Brian Boucher's"Welfare and Drugs" (Sun Advocate March 13) commentary is a classic example of a low information voter supporting the idea of using big government to combat federal programs which he hates, but someday may have to use. For some odd reason, social welfare draws the ire of his and Senator David Hinkins' ilk a lot more than the big government handouts that actually spend up the majority of what his tax dollars "finance."
First off, do some simple hypothetical math using the state of Florida (who has done the same) as an example. Pretend that the state of Utah drug tests 21,000 welfare recipients, and like Florida, 2 percent refuse, 2 percent fail, and 96 percent of them pass. The recipients have to pay for the cost of the test, and are reimbursed by the state should they fail. So 96 percent, or 20,160 people pass, and are reimbursed $32 each costing the state $645,120. The 420 failures, at a Florida average of $240 a month, end up saving the state a paltry $100,800. Now what would happen if they all bucked up like the rest of us working class, realize they must to pass a drug test, and the percentage dips below two percent? Or what if many appeal the test and tie up the courts with their cases? The fact is, the many states that have considered this program have quickly rejected it for practical and fiscal reasons. Some have gone as far as declaring the idea itself unconstitutional. With the ever looming problems we face, it just makes no sense to delve into this idiotic idea, especially from a moral standpoint. After all, you throw X amount of people through the holes of a safety net, they are going to become rather desperate and do whatever they have to do to fund their habit. This may include robbery, forgery, vagrancy, prostitution, homelessness, you name it. I'd much rather see the system be reformed by paying for one's living expenses instead of blanket cash withdrawals.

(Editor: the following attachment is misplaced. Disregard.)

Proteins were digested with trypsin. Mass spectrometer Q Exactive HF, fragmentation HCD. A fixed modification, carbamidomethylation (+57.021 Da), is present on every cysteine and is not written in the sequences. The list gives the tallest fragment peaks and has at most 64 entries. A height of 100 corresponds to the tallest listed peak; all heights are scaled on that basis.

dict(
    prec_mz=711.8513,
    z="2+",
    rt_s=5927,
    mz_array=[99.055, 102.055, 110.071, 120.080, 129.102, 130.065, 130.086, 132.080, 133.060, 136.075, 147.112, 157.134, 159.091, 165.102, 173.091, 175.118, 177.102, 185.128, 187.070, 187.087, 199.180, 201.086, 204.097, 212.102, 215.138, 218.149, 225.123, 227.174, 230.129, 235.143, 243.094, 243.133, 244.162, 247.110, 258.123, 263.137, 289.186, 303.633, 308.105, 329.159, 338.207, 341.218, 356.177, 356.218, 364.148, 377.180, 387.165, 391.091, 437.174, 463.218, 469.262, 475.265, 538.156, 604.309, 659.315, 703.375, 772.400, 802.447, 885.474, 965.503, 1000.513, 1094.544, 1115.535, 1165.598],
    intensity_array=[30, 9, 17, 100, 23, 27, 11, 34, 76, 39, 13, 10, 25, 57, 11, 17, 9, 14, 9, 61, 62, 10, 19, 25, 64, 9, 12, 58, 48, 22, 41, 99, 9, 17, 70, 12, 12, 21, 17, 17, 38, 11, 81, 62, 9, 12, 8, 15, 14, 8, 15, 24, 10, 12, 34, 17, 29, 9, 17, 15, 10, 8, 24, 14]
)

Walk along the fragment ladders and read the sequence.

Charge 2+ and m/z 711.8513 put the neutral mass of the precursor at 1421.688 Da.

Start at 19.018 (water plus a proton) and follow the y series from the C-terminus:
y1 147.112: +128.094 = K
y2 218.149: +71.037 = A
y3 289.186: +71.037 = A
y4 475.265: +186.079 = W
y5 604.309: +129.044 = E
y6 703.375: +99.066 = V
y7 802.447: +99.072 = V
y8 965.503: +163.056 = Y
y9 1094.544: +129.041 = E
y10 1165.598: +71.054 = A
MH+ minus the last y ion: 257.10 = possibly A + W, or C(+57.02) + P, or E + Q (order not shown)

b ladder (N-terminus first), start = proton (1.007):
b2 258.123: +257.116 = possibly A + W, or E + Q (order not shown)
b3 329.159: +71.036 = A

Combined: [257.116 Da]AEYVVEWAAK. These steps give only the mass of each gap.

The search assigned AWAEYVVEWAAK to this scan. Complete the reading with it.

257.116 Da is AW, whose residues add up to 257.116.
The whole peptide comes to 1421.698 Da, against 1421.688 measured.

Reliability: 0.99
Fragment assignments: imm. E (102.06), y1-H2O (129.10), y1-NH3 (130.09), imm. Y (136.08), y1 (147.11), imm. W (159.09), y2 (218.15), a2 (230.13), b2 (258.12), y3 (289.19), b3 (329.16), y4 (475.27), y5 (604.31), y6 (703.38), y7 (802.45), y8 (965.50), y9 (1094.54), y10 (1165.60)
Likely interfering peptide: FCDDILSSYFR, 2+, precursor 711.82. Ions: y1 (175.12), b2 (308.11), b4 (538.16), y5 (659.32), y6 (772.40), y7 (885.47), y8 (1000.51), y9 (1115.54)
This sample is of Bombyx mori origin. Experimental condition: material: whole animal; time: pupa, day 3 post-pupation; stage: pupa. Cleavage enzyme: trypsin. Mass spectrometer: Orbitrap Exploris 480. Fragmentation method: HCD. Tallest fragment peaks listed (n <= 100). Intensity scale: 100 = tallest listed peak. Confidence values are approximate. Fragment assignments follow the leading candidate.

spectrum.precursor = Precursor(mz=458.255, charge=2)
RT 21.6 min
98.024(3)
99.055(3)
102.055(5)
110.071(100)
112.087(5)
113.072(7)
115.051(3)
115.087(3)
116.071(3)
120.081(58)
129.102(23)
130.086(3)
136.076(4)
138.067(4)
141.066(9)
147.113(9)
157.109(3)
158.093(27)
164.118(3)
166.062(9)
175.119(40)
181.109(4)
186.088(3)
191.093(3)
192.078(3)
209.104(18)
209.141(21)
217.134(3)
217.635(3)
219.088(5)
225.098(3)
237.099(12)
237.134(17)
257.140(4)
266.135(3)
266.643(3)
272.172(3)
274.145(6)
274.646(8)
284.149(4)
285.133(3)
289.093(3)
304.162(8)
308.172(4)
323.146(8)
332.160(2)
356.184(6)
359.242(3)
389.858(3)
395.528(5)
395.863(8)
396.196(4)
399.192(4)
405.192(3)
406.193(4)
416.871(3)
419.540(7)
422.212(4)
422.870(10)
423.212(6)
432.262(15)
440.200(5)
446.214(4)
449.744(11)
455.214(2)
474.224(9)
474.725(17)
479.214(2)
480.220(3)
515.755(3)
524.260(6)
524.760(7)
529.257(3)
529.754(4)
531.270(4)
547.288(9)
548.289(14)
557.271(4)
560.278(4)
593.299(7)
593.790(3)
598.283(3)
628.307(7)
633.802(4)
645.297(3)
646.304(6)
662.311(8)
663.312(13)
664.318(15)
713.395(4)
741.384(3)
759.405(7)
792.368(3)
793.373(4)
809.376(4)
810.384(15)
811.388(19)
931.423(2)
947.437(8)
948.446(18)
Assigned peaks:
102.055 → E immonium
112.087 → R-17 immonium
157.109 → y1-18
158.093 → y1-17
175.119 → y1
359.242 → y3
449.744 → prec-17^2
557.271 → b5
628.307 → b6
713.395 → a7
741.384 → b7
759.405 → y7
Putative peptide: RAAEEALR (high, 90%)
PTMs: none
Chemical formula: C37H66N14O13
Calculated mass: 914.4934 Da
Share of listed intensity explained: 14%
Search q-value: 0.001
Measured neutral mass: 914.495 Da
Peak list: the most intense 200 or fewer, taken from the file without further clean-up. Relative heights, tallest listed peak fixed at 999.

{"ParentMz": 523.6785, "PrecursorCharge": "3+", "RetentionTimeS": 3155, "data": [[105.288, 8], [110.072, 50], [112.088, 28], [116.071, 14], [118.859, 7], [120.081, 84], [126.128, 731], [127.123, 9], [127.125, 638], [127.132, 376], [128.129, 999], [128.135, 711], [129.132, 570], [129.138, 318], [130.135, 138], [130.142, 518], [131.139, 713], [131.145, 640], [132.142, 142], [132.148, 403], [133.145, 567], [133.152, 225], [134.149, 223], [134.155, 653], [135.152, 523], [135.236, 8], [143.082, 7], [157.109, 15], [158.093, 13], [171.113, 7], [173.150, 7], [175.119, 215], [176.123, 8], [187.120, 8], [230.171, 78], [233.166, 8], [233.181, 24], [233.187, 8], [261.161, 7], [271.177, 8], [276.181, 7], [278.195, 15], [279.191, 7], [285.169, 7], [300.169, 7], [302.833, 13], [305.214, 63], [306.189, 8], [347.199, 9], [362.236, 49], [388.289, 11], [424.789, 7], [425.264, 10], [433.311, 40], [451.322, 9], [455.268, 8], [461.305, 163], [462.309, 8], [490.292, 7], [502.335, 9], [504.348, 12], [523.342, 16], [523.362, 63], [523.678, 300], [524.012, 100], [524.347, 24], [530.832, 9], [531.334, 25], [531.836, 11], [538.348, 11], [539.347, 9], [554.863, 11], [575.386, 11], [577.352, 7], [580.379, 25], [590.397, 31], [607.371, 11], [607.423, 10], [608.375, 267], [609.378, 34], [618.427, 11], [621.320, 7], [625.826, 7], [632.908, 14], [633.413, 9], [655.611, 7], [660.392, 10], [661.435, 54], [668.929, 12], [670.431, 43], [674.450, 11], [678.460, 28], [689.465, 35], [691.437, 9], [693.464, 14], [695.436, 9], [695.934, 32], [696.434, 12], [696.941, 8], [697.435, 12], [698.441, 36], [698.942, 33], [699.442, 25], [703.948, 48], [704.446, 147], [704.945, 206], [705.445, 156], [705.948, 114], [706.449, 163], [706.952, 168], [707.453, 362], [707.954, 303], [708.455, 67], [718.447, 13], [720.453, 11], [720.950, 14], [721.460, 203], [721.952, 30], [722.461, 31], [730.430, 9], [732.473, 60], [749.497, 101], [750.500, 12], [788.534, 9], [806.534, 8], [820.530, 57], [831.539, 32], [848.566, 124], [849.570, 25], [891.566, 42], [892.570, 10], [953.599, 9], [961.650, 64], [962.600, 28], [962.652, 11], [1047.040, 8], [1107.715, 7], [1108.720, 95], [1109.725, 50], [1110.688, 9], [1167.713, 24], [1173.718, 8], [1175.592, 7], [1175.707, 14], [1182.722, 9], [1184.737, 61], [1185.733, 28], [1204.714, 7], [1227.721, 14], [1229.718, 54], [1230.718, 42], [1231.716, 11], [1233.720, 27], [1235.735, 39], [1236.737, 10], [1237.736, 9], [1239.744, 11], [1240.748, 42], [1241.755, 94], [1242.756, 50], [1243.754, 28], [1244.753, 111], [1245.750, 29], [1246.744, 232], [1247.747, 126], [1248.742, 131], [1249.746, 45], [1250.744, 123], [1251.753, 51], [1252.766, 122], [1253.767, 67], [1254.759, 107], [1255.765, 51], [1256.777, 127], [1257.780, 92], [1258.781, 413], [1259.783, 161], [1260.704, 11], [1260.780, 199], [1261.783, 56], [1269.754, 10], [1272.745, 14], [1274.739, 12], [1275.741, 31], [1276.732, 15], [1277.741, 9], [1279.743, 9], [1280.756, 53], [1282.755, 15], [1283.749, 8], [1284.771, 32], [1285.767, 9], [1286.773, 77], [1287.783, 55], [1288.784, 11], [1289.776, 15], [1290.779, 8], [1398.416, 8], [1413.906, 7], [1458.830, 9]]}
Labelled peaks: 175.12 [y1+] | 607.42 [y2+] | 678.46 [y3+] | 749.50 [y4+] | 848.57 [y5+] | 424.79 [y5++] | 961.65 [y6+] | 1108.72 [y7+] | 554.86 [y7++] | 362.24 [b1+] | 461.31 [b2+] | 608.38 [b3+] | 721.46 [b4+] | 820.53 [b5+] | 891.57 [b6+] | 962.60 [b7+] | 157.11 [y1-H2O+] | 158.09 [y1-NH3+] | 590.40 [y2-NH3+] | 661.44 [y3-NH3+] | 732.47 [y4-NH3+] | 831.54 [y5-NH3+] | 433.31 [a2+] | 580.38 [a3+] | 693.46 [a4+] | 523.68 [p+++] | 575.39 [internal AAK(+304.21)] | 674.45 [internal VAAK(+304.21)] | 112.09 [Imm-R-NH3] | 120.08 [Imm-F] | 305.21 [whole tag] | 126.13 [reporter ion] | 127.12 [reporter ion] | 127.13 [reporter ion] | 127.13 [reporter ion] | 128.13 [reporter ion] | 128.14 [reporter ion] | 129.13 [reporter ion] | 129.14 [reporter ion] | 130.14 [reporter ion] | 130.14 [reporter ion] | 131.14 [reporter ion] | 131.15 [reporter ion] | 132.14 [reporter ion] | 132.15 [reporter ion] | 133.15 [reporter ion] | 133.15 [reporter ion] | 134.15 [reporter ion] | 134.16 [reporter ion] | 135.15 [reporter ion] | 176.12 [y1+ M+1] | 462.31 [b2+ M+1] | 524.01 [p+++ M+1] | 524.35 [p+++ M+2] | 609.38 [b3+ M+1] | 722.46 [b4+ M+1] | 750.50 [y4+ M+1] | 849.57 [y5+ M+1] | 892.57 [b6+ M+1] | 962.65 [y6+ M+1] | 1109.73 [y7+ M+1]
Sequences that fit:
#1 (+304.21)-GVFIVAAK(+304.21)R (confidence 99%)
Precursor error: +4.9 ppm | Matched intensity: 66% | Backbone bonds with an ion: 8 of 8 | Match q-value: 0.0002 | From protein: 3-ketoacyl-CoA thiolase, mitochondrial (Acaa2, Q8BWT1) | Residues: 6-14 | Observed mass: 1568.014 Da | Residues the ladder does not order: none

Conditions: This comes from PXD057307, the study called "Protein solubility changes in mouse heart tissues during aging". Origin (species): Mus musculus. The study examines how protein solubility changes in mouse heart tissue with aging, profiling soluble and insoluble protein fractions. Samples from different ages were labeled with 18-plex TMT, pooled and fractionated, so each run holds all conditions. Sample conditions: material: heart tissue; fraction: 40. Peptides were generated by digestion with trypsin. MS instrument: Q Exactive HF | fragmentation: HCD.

It makes one wonder that, if the "Big gubmn't Republicans" who are so quick to point the finger at the proletariots of society, are not able to do simple cost benefit analyzations, then why we are letting them, control our public policies and steer the dialogue of our debates? If someone "works and pays taxes" to finance a program they may someday have to use, why would their personal choices impede them from using that very benefit? By that theory, you would have to take a drug test to withdraw your SSI or 401 (k) come retirement age.
As for Brian's idea of adding nicotine testing for food stamp and WIC programs, I suggest the following options, the former the sensical and the latter the philosophical:.
First, get behind outlawing tobacco, nicotine, and alcohol, thereby saving the headache of testing downtrodden people for product(s) it is at present perfectly legal to use.
Or second instead of going after federal programs which are a minor percentage of what you pay into taxes, start looking at the root causes of our deficit: Unpaid for wars, a military industrial complex run amok, unending subsidized corporate welfare, and none other than our 43rd President.
Leave bizarro class welfare to the pundits on the Fox News channel, and let's everybody give David Hinkins a call and tell him what a dense idea this is.